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Wells Fargo’s investment bank takes a hit

Clinging on to modest IB ranking; municipalities show their clout over ethics scandals.

tim sloan-600

Tim Sloan, new CEO of Wells Fargo

Compounding all its other woes, Wells Fargo looks set to suffer its third consecutive year of lower investment banking revenues. Last year Wells Fargo made $1.6 billion in investment banking fees, down from 2014, and 2013, but the scandal within its retail arm is going to take further toll on its investment banking business this year. Since September several of the largest municipal issuers in the US have announced they are halting business with Wells Fargo until it is clear that bank has implemented sufficient internal controls. 

California was the first state to drop Wells Fargo from its deal roster. California state treasurer John Chiang said he was suspending Wells Fargo’s “most highly profitable business relationships” with the state for at least a year, including the lucrative business of underwriting certain California municipal bonds. He also suspended any additional investments in Wells Fargo securities and said he would suspend the bank’s work as a broker-dealer hired to buy investments on the treasurer’s behalf. Wells Fargo was the second-largest underwriter of municipal debt in California in the first half of the year behind Citi.


Even after Wells Fargo said on October 12 that CEO John Stumpf would retire with immediate effect, Chiang reiterated his decision, saying it was still not clear that there was an effective change at the retail bank. He estimates that the loss in fees to Wells Fargo will be in the millions of dollars and points out that there will also be a loss of prestige that comes from doing business with the largest municipal bond issuer in the country.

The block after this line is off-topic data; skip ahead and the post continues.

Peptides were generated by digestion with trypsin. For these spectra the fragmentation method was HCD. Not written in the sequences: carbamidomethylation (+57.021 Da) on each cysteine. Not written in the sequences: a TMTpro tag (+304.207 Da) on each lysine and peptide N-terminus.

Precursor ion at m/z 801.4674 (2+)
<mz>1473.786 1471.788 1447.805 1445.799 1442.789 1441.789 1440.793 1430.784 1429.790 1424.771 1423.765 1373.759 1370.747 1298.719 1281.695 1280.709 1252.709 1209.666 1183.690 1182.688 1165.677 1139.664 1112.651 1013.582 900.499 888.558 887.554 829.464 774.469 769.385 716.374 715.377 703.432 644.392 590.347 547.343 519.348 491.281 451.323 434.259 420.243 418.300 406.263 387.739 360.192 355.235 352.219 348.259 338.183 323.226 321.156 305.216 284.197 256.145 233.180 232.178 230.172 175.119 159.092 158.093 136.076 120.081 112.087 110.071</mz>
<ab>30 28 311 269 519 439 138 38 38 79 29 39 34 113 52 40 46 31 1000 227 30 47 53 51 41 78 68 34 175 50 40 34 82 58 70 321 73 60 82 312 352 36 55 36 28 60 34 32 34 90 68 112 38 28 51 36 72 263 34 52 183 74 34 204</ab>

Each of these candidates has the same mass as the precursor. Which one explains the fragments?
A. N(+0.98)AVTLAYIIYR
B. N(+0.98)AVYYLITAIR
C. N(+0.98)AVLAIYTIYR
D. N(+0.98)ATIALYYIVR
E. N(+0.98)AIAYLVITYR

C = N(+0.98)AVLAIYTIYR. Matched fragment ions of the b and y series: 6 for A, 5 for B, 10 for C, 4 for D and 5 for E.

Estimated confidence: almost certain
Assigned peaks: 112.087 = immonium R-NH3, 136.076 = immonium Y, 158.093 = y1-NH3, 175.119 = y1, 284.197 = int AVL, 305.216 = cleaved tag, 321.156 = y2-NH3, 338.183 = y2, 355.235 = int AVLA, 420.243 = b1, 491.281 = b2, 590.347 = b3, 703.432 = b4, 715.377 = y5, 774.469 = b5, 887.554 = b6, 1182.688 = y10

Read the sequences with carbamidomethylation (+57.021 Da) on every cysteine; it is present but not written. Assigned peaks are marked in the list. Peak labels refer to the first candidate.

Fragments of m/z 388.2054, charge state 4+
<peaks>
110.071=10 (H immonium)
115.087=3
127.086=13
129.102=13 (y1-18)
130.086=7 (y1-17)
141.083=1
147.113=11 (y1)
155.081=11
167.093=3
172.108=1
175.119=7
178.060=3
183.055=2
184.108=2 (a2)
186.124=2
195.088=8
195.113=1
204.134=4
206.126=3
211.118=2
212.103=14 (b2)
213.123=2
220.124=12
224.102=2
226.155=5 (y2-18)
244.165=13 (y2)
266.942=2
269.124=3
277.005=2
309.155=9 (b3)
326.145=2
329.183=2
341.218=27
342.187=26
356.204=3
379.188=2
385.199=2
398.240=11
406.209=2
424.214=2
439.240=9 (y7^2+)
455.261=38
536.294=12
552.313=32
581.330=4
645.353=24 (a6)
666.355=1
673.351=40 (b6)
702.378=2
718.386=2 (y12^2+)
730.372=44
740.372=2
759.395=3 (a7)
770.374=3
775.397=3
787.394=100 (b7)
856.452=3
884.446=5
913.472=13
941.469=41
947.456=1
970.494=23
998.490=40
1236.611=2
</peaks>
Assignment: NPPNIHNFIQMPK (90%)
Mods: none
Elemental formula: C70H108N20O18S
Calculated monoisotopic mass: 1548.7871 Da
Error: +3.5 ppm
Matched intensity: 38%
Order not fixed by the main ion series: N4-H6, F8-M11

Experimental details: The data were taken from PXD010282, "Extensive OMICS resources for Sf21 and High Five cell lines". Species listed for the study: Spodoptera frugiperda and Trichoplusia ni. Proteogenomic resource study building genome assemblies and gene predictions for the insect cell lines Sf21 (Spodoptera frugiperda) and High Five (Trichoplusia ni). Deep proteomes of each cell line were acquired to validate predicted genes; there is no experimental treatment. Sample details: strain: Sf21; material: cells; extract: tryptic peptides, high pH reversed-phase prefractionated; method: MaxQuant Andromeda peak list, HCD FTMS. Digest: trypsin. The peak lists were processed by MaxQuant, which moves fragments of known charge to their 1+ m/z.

Also in October, Illinois Treasurer Michael Frerichs said his office is suspending its annual $30 billion in investment activity with Wells Fargo for at least one year. Frerichs says the loss will be “millions of dollars”. Wells Fargo spokesman Gabriel Boehmer did the bank no favours by reportedly responding that the loss would actually only be $50,000 a year.

The final financial cost to Wells Fargo shareholders is hard to predict. In late October the Los Angeles Times published a search warrant indicating that the California state attorney general has launched a felony investigation into the bank’s creation of unauthorized accounts.

Ohio governor John Kasich is also barring Wells Fargo from “participating in future state debt offerings and financial services contracts initiated by state agencies under his authority”, and is looking to exclude the California-based bank from participating in debt offerings initiated by the Ohio Public Facilities Commission.

The City of Chicago has also jumped on board, stopping its business relationship for a year, and the New York Metropolitan Transportation Authority has similarly taken a stand opting not to include Wells Fargo among banks pre-authorized for underwriting bonds as part of its regular three-year process. Finally New York City mayor Bill de Blasio, and comptroller Scott Stringer say they will review their business dealings with the bank.